Gods Without Men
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In the desert, you see, there is everything and nothing . . . It is God without men.
—Honoré de Balzac, Une passion dans le désert, 1830
Jaz and Lisa Matharu are plunged into a surreal public hell after their son, Raj, vanishes during a family vacation in the California desert. However, the Mojave is a place of strange power, and before Raj reappears inexplicably unharmed—but not unchanged—the fate of this young family will intersect with that of many others, echoing the stories of all those who have traveled before them.
Driven by the energy and cunning of Coyote, the mythic, shape-shifting trickster, Gods Without Men is full of big ideas, but centered on flesh-and-blood characters who converge at an odd, remote town in the shadow of a rock formation called the Pinnacles. Viscerally gripping and intellectually engaging, it is, above all, a heartfelt exploration of the search for pattern and meaning in a chaotic universe.
This eBook edition includes a Reading Group Guide.
From Publishers Weekly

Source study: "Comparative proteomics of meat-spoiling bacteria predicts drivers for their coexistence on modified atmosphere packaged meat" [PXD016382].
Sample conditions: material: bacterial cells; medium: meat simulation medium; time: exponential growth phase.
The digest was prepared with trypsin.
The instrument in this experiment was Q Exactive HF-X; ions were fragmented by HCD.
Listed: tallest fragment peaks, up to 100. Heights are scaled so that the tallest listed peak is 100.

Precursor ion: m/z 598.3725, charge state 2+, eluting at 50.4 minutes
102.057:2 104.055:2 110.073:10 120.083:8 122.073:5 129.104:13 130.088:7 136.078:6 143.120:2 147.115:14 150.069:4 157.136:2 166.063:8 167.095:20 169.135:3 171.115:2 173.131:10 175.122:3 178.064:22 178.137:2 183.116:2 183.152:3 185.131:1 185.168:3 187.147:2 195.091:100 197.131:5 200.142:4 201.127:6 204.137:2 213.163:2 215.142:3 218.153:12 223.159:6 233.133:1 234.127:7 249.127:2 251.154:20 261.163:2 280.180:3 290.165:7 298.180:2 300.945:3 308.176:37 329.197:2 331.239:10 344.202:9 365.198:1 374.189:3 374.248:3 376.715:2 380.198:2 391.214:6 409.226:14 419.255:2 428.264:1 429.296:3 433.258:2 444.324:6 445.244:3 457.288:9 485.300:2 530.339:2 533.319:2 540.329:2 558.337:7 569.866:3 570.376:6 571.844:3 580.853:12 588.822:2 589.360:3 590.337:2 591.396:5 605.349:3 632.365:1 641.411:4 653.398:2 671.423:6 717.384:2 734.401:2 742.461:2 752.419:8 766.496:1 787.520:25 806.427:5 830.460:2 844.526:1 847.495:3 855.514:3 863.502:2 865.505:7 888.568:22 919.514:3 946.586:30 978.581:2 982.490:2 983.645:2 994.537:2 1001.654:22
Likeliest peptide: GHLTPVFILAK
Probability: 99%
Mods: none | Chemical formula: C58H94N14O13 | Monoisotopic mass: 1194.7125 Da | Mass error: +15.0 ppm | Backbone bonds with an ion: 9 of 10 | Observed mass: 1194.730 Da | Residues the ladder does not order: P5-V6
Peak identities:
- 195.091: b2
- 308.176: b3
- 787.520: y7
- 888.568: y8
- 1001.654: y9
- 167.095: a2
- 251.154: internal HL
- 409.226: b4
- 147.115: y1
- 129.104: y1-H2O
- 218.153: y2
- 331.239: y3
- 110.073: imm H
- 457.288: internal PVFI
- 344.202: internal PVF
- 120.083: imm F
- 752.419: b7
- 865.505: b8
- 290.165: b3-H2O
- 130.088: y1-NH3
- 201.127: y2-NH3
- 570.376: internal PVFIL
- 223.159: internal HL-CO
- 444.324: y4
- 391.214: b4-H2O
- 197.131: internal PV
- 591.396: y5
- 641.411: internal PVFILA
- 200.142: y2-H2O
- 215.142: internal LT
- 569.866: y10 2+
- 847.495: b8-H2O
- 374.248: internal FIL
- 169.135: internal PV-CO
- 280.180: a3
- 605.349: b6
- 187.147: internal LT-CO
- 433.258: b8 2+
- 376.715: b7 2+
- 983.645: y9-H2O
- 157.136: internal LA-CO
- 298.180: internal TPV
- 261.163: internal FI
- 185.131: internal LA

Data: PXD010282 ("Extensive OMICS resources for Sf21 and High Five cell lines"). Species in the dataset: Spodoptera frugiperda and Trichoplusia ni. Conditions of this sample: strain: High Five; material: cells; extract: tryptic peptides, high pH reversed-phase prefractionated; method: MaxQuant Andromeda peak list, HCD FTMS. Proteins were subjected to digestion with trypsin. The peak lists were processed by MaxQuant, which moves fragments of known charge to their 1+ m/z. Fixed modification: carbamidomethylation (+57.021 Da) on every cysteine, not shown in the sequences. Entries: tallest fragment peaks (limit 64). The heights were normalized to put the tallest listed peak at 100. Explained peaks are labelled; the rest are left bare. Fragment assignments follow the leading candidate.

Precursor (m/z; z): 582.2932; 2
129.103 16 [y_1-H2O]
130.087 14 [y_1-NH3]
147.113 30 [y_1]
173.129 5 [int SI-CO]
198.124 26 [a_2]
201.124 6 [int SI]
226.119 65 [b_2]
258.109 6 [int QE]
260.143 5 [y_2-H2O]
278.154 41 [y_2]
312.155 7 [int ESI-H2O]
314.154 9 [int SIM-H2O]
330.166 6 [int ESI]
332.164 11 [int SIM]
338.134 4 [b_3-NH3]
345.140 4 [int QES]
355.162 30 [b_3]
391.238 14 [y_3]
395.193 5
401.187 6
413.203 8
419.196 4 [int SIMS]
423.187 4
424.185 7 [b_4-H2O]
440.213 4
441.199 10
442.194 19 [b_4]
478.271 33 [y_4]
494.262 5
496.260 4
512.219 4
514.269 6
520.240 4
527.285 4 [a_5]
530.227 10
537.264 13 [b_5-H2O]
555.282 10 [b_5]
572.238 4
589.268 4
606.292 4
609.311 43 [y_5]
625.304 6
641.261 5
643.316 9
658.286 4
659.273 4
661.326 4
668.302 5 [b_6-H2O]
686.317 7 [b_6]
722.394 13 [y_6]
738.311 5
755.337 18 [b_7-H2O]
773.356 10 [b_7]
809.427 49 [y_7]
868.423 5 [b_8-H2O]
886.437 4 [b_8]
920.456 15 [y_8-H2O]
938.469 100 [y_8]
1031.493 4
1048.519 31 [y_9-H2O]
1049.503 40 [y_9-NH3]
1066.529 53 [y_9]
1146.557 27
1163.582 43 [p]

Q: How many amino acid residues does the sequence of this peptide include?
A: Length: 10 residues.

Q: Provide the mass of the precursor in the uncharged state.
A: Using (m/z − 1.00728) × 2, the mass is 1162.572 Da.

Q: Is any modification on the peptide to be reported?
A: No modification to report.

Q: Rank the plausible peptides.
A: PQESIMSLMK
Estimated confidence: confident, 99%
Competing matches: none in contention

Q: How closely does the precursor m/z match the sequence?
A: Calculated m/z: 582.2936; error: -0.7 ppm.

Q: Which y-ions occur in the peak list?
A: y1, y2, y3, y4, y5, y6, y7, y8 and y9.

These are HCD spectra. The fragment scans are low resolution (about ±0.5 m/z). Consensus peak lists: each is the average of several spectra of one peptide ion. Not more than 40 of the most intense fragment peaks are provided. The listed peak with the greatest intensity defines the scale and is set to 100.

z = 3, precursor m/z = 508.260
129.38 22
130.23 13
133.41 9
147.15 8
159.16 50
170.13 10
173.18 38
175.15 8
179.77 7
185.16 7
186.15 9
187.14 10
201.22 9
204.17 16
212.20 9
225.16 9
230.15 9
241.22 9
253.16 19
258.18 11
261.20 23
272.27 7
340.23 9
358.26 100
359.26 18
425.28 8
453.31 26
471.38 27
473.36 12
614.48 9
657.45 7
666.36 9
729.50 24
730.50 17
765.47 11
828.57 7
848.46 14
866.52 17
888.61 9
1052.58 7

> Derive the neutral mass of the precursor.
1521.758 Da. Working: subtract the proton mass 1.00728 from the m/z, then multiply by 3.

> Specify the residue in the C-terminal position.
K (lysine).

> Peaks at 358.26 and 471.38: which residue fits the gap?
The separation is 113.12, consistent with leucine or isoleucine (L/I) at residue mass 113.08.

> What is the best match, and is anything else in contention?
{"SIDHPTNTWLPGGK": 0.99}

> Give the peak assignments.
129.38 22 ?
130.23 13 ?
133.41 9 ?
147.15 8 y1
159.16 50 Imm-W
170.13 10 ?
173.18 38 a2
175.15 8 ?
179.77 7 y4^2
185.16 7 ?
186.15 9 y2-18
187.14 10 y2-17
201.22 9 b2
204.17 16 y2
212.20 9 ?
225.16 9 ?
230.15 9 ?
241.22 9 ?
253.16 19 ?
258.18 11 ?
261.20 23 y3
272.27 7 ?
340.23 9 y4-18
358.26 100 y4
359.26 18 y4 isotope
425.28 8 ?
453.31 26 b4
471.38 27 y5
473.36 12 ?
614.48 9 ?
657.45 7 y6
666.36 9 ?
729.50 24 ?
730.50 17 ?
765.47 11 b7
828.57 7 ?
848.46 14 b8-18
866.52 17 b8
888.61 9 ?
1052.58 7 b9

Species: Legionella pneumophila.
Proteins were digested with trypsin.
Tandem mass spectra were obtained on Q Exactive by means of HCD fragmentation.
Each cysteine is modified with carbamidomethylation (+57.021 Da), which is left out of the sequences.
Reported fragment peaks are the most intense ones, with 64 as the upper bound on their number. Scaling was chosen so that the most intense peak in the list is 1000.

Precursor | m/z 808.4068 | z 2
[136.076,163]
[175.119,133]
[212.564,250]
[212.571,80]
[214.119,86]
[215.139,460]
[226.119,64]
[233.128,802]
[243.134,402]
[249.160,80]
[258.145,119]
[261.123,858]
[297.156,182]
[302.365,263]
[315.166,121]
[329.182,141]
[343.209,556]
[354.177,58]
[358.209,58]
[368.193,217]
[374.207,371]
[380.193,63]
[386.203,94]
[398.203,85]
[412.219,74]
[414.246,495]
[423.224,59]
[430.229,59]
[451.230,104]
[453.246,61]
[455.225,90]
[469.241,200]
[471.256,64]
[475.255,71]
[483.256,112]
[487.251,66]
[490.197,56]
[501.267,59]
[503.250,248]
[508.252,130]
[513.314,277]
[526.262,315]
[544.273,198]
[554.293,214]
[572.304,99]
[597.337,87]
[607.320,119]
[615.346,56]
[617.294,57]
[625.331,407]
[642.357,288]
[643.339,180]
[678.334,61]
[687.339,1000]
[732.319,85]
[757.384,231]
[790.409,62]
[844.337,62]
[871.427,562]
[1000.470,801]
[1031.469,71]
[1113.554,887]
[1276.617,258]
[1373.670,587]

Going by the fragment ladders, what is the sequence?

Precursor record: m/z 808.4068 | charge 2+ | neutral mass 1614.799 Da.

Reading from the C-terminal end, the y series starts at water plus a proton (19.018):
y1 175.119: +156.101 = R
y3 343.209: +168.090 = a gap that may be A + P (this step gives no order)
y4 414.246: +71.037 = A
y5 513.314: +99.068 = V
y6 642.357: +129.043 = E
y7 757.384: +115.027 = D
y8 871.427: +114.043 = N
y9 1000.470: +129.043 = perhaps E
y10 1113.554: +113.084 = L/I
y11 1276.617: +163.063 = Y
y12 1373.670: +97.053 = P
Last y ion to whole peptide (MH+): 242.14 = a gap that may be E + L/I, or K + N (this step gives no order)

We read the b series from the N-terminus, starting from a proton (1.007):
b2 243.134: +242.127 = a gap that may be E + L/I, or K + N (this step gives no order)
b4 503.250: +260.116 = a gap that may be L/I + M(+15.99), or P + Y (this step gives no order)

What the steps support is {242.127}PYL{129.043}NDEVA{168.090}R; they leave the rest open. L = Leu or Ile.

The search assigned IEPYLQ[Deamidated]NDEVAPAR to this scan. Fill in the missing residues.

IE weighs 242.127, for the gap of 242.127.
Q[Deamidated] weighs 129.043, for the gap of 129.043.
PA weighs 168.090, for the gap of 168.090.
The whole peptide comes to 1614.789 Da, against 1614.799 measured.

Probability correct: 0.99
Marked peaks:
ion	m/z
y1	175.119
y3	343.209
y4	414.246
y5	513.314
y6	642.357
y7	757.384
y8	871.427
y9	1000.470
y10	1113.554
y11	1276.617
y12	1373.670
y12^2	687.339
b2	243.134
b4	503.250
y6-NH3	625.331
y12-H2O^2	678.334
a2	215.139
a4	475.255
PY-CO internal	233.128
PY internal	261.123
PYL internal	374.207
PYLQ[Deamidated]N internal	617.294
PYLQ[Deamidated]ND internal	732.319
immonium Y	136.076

© Publishers Weekly
Easy to read but no real plot
The author goes to a lot of trouble to spin an elaborate yarn about alien abduction and the mysticism surrounding places similar to remote southwestern desert areas such as area 57, as well as making a big deal about cultural bigotry and attempts at statements about racism that you may find humorous if your family falls into that category, but by themselves fall flat on their faces. This novel jumps all over the place, which is too bad because the writing style is decent with a great deal of well-integrated humor, and some of the novelettes are an interesting read, but it's hard to tie it all together. One of those books where you spend several hours of your life and are left feeling somewhat cheated, quite frankly. Having read it and thought about it, I still don't know what this novel is about. If I had to read it again, i'd get the audiobook so you can listen while you're tied up in traffic or can otherwise set your brain on the desk.